The FT reports that the IMF wants to stress test banks in Europe. For the governments of the EU and UK move ahead with such a program, they will have to overcome some high hurdles.
The first of those is whether all of the countries in Europe can agree to a common set of criteria for the tests. Given the lack of cooperation among the nations on other financial matters this may be impossible. But, is is hard to imagine that the financial community will take the results of any evaluations seriously if the measurements differ from nation to nation.
The even more difficult challenge is where the money will come from to make up for any short falls in capital that turn up due to stress tests. The US government has the TARP in place and, arguably, the Fed and Treasury have access to funds to invest in banks if the investment is necessary to make certain that they are solvent and stay solvent over the next two or three years, at least until the end of the recession.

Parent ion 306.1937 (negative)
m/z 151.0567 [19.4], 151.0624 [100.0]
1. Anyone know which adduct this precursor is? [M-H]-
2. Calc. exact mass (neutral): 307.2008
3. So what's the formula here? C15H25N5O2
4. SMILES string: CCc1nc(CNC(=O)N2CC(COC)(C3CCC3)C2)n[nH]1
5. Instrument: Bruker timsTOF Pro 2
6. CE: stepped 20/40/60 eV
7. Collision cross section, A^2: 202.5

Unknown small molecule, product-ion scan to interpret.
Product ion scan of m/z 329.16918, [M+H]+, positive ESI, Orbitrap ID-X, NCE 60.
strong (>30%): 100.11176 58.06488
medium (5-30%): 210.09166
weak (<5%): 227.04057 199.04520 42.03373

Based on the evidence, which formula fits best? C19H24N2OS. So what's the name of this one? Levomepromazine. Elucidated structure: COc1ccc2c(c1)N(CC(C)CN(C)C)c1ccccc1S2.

The US banks stress tests showed that the top 19 US banks could faces losses up to $600 billion between now and the end of 2010. There are enough large money center banks in Europe that the losses in the UK and EU could be at least as large, if not larger, than they are expected to be in America.
The concern that the financial system could still face a significant breakdown may no longer focus on trouble in the US. Europe’s banks have not been systematically evaluated for future problems. Massive losses and an immediate need for more capital across the Atlantic could still take the global credit system back to where it was late last year.
Douglas A. McIntyre